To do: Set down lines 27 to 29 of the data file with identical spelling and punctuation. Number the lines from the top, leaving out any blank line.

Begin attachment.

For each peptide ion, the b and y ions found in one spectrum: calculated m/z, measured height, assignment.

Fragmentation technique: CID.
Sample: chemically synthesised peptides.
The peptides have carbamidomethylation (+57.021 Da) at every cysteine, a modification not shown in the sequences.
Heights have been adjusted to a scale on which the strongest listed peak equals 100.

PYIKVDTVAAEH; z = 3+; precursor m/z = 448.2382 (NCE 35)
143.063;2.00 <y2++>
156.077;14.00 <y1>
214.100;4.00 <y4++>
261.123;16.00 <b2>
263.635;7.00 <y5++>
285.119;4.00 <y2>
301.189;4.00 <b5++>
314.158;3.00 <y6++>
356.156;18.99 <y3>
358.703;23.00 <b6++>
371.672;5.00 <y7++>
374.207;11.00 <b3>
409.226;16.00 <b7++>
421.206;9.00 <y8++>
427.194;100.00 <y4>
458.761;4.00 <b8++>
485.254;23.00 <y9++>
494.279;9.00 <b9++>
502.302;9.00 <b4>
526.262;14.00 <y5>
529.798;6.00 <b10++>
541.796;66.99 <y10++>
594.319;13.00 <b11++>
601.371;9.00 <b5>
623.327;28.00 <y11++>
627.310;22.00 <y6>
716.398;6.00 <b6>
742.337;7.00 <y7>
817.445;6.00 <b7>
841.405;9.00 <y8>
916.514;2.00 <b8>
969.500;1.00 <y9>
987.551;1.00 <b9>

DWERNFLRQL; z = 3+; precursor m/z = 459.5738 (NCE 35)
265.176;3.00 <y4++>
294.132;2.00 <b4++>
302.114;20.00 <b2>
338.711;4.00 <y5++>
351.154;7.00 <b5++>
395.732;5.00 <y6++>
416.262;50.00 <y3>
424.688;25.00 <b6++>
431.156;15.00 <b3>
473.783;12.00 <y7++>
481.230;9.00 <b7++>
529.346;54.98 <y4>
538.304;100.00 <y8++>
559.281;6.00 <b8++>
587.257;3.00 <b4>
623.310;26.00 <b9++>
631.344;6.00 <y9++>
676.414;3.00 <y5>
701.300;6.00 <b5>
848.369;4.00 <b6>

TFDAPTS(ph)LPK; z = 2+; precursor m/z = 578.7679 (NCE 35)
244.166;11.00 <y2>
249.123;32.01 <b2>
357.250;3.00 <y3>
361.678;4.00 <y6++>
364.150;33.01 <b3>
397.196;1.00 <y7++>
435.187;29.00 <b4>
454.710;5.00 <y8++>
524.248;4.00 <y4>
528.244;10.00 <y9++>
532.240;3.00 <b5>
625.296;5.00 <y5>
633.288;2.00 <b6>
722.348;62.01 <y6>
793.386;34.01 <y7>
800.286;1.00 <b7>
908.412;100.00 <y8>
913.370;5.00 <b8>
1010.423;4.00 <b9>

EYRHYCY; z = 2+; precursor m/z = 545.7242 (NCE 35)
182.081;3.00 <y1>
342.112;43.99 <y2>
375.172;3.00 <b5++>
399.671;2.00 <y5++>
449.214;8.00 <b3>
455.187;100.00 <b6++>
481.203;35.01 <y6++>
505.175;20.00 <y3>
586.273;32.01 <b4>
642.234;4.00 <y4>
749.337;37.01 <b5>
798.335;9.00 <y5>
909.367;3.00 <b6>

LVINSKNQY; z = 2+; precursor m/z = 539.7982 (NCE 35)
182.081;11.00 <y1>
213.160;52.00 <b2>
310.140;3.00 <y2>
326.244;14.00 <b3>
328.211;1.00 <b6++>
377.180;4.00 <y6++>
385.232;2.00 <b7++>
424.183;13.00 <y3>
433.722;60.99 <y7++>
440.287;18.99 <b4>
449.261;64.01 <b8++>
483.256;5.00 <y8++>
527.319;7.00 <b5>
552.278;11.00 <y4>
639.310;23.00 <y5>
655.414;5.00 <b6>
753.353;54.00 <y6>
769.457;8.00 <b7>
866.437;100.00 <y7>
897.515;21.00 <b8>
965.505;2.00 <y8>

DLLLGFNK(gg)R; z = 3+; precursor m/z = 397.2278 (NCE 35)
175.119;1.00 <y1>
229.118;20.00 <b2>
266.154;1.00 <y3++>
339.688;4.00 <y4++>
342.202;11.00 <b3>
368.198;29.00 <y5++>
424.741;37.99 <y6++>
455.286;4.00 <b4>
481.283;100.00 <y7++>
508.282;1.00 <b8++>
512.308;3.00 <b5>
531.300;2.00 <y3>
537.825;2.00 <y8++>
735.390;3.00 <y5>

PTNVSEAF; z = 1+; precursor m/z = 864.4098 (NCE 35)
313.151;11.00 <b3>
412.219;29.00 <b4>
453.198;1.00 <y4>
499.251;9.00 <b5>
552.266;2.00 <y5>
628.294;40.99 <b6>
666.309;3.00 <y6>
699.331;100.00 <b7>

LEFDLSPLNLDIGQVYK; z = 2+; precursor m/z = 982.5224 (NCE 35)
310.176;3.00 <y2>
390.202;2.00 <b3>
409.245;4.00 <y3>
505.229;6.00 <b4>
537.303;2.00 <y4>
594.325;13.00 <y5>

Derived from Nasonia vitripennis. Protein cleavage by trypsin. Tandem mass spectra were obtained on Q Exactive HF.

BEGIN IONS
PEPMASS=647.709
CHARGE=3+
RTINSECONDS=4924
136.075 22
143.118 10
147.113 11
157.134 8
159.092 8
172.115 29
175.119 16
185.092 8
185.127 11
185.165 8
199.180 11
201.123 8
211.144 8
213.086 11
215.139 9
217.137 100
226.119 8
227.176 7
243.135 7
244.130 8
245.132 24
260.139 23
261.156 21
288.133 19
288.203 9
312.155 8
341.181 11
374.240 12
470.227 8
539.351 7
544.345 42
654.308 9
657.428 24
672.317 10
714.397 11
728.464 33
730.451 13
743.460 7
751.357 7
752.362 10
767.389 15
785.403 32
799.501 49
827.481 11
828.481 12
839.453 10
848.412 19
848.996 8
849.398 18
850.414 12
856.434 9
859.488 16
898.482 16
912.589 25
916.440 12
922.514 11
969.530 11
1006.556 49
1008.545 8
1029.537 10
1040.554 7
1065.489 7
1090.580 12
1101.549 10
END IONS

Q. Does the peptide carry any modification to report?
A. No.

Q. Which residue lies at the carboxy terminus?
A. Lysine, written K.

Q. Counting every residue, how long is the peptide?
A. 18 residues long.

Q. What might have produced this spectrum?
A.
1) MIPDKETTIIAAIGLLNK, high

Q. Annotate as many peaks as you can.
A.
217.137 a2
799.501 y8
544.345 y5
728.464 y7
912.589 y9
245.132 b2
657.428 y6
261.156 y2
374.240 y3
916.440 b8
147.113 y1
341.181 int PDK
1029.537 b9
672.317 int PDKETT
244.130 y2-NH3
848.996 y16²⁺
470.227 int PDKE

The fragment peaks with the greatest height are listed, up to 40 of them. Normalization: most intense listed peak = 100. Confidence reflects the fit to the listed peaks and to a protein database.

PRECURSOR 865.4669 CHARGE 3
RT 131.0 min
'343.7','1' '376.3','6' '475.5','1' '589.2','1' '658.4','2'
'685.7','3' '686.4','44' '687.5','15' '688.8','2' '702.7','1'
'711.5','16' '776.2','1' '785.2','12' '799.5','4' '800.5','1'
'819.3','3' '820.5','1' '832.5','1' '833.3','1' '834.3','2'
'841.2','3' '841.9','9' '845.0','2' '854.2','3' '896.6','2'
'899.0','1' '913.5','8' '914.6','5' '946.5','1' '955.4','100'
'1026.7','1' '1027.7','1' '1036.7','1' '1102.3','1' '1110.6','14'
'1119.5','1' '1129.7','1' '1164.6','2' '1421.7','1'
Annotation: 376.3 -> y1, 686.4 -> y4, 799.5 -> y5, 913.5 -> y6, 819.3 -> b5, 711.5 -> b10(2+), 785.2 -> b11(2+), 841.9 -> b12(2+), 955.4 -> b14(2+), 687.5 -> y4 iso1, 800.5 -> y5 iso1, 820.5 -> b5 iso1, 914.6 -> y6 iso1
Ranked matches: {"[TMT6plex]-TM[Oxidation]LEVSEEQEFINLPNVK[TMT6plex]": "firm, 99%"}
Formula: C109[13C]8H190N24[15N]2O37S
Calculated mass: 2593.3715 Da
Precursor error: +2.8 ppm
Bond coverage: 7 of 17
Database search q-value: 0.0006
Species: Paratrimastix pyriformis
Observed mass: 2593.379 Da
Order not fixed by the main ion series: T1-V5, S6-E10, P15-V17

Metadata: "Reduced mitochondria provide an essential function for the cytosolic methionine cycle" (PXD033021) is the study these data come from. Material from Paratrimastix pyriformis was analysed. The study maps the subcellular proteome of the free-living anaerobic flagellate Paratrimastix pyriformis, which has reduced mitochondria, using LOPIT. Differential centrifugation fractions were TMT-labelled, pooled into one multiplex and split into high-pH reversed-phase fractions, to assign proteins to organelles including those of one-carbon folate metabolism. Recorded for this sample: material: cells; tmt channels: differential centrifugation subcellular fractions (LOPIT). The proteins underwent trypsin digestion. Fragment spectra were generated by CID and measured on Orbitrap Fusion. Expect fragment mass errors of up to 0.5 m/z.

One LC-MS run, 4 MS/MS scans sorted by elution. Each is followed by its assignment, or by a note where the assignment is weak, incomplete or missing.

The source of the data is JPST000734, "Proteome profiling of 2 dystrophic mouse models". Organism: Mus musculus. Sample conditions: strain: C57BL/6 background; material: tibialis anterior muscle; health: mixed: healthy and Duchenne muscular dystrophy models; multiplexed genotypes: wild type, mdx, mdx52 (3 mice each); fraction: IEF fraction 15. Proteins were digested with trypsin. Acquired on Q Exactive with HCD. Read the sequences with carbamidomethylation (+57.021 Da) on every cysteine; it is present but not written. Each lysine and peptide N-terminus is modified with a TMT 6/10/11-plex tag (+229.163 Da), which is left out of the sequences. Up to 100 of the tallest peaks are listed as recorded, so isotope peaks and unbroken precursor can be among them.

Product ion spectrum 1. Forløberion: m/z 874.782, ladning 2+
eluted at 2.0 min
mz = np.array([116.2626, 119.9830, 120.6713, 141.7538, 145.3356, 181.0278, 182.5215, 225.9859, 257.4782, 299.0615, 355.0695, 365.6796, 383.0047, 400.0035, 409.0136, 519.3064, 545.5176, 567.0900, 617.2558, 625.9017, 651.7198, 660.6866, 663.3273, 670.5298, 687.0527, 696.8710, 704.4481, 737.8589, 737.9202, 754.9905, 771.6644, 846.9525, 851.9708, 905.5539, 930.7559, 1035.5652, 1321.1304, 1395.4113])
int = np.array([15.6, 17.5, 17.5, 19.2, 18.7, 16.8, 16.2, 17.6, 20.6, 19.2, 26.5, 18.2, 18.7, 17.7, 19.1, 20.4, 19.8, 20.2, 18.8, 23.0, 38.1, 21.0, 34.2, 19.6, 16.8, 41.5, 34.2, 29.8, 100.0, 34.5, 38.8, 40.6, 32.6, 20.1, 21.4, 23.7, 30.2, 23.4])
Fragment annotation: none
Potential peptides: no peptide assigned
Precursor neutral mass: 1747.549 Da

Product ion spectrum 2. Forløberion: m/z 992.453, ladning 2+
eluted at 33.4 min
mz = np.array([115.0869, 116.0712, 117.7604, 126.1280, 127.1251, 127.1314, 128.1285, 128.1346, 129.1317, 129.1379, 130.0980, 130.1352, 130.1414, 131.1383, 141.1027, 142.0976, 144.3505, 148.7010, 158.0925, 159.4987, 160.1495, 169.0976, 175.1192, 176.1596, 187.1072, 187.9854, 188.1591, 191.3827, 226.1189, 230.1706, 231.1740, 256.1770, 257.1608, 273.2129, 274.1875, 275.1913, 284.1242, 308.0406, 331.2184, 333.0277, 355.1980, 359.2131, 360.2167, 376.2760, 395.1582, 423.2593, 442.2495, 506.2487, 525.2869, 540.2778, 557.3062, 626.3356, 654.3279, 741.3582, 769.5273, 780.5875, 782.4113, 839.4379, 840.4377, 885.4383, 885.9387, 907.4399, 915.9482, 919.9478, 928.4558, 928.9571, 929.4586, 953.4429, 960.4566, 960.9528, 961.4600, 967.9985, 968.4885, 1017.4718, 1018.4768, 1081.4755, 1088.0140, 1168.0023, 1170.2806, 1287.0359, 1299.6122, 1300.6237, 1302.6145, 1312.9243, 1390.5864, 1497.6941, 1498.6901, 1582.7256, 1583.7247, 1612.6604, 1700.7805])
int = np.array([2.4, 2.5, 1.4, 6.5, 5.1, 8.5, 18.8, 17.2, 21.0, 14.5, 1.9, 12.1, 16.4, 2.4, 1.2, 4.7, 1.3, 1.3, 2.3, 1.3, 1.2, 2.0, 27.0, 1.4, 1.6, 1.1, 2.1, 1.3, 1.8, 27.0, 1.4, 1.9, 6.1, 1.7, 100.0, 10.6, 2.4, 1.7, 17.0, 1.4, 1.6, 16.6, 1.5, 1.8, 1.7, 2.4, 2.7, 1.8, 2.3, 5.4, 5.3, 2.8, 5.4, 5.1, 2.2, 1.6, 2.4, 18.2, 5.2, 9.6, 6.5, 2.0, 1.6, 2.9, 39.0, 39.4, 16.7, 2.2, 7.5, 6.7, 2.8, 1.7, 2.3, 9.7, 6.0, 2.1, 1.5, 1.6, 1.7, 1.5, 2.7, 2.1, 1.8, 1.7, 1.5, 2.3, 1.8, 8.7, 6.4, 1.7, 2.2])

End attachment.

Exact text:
529.798;6.00 <b10++>
541.796;66.99 <y10++>
594.319;13.00 <b11++>